Can this trip be saved? “We feel cheated as tourists”

Before Steven Barlow returned his rental car at Orlando International Airport in December, he did what most rental customers do who are trying to avoid a fuel surcharge: He found a gas station and topped off his tank.

Then he looked at the digital display on the pump at the Suncoast Energies station, which seemed to be moving faster than normal. Then he looked up and saw the prices were nearly twice the going rate for gas in Florida — an incredible $4.89 per gallon.

We could see no signs advertising the price. The clerk told me that they could charge this price as the station was close to the airport, and offered no other reason as to why they didn’t need to advertise. Basically, too bad you stopped and thanks for being stupid and giving us your money.

Actually, Barlow and his family were probably among the last victims of this scam. A new Orlando city ordinance went into effect late last year requiring clear disclosure of gas prices near the airport, and the stations he visited, which primarily cater to time-strapped car rental customers, had yet to comply.

Barlow’s wife continues,

My husband stopped pumping the gas at $15 and we went across the street to the Shell Station.

To our surprise, it also charged $4.89 per gallon. We had based our timetable on the gas station location provided to us and didn’t have many options other than to purchase the gas or risk being late by looking for another station.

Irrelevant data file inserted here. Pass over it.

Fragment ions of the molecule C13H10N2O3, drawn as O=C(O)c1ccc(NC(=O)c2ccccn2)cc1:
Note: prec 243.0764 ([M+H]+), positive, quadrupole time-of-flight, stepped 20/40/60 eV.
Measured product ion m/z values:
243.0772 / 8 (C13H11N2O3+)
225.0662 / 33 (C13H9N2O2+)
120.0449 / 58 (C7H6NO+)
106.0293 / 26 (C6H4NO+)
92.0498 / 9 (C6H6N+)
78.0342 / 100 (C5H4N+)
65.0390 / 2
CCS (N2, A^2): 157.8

10.497 gallons of gas cost $51.42 at the Shell station along with the $15 from Suncoast Energies. Mind you, the 20-some dollars did not break us, but it was the feeling that we had been scammed or gouged.

The Barlows sent a letter to Florida’s attorney general.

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The answer? A form letter saying, “One of the best ways consumers can participate in our market economy is to patronize those fuel stations that offer more competitive prices.”

“Apparently she missed the point,” he says. “We didn’t know what their prices were because there was no visible sign indicating it. Who would have thought that they would be charging $4.89 versus $2.97?”

True enough.

The Barlows should have looked before they pumped, of course. But when you’re on a tight schedule, who has the time to pay attention to gas prices? I mean, that’s how Suncoast and Shell were able to charge twice the going rate to their customers. They had ’em over a barrel.

Mediating this type of case might be difficult. I could contact Suncoast and Shell at the corporate level, giving them an opportunity to make things right. But I can predict the response: either none (most likely) or a form apology and a gift card that they may or may not be able to use (less likely).

I’m not opposed to trying.

But before I do, there’s the question of whether I should even get involved. The Barlows willingly visited these overpriced gas station and they paid for the fuel without disputing the price.

Did they fall into a tourist trap? Absolutely. But no one forced them.

At the same time, I think these gas stations’ actions are predatory and reprehensible. I live in Orlando, and they give our tourism industry a bad name. I’m grateful for the city ordinance that will make it illegal to conceal the real price of fuel, and am only sorry it didn’t come soon enough for the Barlows.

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“We didn’t mind all the money we spent enhancing Florida’s economy,” says Steven Barlow. “We feel cheated as tourists.”

What do you think? Should I mediate this case?

(Photo: Hy Ku/Flickr Creative Commons)

Christopher Elliott

Christopher Elliott is an author, journalist and consumer advocate. You can read more about him on his personal website or check out his adventures on his family adventure travel site. Contact him at Read more of Christopher's articles here.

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